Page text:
Genomics can also help companies spread their risks, adds Joseph Zammit-Lucia, president of Cambridge Pharma Consultancy in Cambridge, England. "Drug companies need to do a better job of managing risk. That's one reason we're seeing lower valuations today," he says. One way to lessen risk is to spread research dollars across a greater number of projects, so that each failure becomes a less serious blow. Still, such a suggestion revives an age-old debate over whether drugmakers are smarter to concentrate on developing fewer, blockbuster drugs (those with $1 billion-plus in sales each year) or on developing a wider array of lesser drugs.
Many companies have embraced the blockbuster strategy and are either paying a penalty for it or may be about to. Schering, which derives 40% of its sales from Claritin, is counting on a second-generation antihistamine called Clarinex to take up the slack when Claritin goes off-patent in December, 2002. If Schering can't convert enoug Claritin users to Clarinex in time, it could suffer a significant drop in profits.
MORE DEALS? Another industry challenge -- at least, according to Sanford Bernstein & Co. analyst Richard Evans -- is to "persuade consumers to swallow more pills." His suggestion is to boost promotional spending on drugs such as Merck's Zocor and Pfizer's Lipitor, both of which treat high cholesterol. While direct-to-consumer marketing already is the fastest growing expenditure for drugmakers, Evans says companies aren't spending enough on it. He also thinks they need to keep throwing as much investment and legal-defense strategy as possible into protecting their blockbuster drugs from generic competition.
Big Pharma also needs to continue seeking mergers and product-development deals with biotech companies, analysts say. Mergers allow drugmakers to realize better economies of scale from their marketing and manufacturing operations, and deals with biotechs help them fatten new-product pipelines. Look no further than the recent Pfizer-Warner-Lambert and Pharmacia-Monsanto mergers.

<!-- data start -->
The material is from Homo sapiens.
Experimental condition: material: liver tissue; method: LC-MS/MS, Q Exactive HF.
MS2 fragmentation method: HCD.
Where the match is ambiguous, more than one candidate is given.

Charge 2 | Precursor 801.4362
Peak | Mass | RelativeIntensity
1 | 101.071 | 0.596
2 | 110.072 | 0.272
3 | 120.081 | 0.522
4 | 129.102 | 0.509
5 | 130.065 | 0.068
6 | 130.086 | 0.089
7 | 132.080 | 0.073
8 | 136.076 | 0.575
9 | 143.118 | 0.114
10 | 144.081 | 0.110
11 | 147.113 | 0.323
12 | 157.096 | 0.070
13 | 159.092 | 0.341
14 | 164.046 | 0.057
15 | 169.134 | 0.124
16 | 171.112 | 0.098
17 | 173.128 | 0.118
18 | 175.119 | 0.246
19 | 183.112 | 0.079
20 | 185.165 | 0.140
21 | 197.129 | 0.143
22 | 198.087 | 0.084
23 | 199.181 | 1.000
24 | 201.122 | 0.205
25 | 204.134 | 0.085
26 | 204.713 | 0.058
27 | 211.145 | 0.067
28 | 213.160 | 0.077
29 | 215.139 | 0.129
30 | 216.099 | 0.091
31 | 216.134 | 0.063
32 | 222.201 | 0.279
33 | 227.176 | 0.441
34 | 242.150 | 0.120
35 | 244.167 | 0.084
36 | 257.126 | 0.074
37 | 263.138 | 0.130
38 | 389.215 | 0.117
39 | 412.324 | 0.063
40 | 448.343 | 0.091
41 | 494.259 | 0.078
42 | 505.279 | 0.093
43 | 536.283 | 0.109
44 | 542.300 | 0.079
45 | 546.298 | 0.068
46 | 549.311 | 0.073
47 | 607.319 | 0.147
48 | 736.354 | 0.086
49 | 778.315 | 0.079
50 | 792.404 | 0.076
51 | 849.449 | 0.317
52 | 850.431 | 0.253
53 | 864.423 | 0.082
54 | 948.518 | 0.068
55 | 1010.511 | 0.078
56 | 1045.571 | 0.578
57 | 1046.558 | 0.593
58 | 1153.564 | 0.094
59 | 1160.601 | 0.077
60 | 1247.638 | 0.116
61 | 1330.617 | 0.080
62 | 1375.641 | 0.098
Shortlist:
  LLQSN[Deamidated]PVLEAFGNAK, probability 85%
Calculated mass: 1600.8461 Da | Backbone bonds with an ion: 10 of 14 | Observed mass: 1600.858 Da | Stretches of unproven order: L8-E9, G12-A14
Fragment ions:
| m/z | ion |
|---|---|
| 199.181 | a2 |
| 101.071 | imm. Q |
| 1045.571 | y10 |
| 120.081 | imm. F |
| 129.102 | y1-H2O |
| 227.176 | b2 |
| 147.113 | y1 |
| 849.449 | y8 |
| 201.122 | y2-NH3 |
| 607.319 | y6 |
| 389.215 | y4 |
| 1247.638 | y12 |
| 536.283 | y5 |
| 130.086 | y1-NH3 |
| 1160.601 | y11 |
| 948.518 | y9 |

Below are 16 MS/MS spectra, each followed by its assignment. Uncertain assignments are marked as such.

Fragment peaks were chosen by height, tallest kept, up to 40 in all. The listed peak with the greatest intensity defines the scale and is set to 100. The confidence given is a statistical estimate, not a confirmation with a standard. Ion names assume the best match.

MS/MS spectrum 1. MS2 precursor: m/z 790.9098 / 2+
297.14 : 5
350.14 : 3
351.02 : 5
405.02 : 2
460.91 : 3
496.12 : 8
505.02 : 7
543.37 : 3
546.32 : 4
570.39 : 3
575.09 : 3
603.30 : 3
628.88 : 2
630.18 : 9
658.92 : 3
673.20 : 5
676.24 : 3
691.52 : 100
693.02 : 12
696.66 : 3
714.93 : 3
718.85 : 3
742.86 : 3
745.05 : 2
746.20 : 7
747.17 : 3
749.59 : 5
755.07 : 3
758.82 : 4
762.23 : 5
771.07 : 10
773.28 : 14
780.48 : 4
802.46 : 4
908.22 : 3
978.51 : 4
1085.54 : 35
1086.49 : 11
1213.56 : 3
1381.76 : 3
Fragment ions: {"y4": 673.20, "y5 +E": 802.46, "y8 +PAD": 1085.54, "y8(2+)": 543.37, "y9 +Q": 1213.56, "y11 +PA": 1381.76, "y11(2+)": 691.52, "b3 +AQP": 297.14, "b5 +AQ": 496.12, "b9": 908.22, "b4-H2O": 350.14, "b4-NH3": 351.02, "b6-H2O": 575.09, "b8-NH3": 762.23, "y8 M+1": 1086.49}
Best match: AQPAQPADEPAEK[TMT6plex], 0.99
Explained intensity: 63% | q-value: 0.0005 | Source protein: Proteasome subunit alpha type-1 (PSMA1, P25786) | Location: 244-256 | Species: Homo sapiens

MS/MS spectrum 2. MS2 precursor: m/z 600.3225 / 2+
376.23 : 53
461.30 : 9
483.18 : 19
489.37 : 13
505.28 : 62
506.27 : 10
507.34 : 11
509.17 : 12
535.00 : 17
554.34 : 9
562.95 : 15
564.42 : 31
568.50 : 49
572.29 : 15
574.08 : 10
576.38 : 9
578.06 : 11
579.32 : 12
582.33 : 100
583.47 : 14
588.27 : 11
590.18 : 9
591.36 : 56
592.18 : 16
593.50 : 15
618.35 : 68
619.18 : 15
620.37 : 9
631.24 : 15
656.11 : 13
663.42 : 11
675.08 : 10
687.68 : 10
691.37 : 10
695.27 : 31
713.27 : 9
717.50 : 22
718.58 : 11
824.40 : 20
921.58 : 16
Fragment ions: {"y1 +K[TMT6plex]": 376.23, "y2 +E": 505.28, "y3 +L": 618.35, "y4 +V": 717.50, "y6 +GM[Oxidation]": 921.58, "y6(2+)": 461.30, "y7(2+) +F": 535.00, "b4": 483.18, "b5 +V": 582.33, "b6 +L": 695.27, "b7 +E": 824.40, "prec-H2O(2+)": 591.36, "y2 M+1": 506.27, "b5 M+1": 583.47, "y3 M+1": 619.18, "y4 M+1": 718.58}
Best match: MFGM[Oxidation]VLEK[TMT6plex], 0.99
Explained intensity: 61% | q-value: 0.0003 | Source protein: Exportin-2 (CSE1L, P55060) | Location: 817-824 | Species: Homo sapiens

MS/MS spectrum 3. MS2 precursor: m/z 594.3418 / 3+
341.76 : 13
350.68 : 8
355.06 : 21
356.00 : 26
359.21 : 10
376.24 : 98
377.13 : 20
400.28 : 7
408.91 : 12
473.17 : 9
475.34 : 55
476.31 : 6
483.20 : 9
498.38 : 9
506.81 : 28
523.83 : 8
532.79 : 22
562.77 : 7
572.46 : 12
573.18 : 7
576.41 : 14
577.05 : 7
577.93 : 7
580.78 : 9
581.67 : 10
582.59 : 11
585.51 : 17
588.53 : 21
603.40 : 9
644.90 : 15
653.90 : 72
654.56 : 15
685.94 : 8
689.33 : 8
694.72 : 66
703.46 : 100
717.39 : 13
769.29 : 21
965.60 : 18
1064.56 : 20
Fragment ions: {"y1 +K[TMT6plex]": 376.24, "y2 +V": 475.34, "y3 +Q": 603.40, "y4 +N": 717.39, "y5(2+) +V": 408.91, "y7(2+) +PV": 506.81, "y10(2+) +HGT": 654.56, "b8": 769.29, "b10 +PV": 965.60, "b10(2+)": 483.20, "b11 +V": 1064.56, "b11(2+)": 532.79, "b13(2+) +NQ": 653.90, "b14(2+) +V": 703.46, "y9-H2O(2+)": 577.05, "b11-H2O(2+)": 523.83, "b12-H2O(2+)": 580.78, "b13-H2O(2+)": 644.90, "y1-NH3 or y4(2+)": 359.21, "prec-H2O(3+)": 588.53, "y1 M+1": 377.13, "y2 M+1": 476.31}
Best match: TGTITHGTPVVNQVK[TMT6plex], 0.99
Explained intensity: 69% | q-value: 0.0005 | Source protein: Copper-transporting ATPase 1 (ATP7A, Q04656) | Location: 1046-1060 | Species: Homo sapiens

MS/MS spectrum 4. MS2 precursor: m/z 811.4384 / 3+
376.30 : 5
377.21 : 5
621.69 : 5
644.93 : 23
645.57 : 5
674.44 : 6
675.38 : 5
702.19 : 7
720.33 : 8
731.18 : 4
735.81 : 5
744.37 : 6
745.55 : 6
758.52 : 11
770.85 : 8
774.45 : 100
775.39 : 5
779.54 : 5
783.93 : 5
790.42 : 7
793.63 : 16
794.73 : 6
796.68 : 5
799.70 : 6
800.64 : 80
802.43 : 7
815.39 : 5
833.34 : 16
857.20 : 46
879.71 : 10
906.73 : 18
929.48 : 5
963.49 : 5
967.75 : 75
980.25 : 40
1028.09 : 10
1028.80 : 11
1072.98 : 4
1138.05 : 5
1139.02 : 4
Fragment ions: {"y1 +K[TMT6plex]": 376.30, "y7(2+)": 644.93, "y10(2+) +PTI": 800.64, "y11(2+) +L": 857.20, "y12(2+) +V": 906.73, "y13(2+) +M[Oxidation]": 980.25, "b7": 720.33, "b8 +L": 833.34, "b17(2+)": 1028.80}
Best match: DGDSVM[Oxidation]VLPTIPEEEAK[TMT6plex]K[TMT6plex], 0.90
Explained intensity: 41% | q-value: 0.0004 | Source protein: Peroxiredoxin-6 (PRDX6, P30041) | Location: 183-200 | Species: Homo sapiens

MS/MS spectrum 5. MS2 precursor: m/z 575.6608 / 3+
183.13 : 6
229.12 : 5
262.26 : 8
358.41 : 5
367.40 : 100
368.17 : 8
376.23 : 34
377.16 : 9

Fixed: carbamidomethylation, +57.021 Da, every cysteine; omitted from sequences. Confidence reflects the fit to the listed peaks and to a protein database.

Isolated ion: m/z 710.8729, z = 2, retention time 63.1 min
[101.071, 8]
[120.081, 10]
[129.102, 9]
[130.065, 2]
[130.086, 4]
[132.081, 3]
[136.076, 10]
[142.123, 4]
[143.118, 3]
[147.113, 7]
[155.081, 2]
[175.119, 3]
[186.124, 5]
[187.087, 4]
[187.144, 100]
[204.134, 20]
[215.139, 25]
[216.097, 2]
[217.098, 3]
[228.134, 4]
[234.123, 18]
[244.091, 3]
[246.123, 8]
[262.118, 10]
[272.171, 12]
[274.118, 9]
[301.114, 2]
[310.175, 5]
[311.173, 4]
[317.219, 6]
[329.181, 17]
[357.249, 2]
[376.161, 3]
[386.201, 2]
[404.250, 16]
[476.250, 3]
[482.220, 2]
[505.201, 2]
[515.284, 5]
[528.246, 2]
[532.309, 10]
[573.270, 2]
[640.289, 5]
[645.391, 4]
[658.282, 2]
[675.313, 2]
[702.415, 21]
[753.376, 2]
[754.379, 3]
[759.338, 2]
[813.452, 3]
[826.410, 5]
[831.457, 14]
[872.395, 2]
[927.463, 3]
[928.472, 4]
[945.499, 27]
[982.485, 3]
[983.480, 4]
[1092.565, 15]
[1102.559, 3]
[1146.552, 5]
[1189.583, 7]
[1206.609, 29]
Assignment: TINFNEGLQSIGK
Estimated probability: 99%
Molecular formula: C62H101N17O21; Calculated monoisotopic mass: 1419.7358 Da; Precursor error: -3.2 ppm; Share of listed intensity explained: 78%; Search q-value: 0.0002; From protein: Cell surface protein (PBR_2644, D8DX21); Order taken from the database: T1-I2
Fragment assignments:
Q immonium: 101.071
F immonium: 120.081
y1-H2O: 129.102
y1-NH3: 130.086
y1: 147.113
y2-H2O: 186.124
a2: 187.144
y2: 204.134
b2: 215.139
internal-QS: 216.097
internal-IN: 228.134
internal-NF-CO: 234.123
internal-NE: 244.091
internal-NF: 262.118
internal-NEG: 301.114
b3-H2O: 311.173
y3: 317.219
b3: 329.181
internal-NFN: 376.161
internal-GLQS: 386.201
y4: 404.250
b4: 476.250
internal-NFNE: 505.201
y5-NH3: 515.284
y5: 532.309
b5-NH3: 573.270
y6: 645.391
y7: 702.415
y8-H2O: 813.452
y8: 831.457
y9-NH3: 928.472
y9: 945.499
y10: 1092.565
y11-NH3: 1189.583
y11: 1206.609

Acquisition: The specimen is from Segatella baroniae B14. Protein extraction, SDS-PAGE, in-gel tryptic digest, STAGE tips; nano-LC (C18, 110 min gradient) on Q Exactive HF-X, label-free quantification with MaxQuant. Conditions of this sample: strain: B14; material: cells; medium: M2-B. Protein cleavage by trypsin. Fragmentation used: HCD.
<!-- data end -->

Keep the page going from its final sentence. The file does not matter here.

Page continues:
Pfizer and Pharmacia now have the highest earnings growth rates in the industry, which explains why they have the richest market valuations in the large-cap pharma sector. Pfizer is now $41 and Pharmacia about $43 a share, and each has a price-to-earnings ratio of about 35. Even the biotech companies, which traditionally have much higher valuations than traditional drugmakers, have begun turning to mergers to strengthen their drug portfolios.
DOG-LOVER. One camp on Wall Street believes that if 2002 proves to be weak for pharmaceuticals, investors could have a buying opportunity. "The drug stocks I'm recommending right now are the dogs," says analyst Michael Krensavage, who views both Schering and Lilly as good buys. Both recently had approvals for crucial potential blockbusters delayed because federal regulators charged them with substandard manufacturing practices. Until these issues are resolved, probably sometime in 2002, both stocks could languish. Schering has declined from $58 to $36 a share this year, nearly a 40% drop, while Lilly has fallen from $91 to just over $79, a 13% slide.
Plenty of risk remains in the sector. "It's in a cyclical downcycle," Krensavage says, a problem that's exacerbated by mounting public unhappiness over what patients perceive as the high price of new drugs. "We've seen this before," says Dilip Phadnis, a pharmaceutical marketing consultant and president of Rowin Group in Maywood, N.J. "In 1993, the outlook for pharma was really bleak, with managed-care and health-care reform encroaching on drug companies."
Now, there's renewed rhetoric of government price controls. While Phadnis and other experts don't see that as an imminent threat, it's one more sign of an industry that's in some state of disarray. For investors, the bottom line is that most drug stocks will likely remain a hard pill to swallow for much of 2002. Shook covers the pharmaceutical industry and co-writes The Biotech Beat column for BusinessWeek Online in New York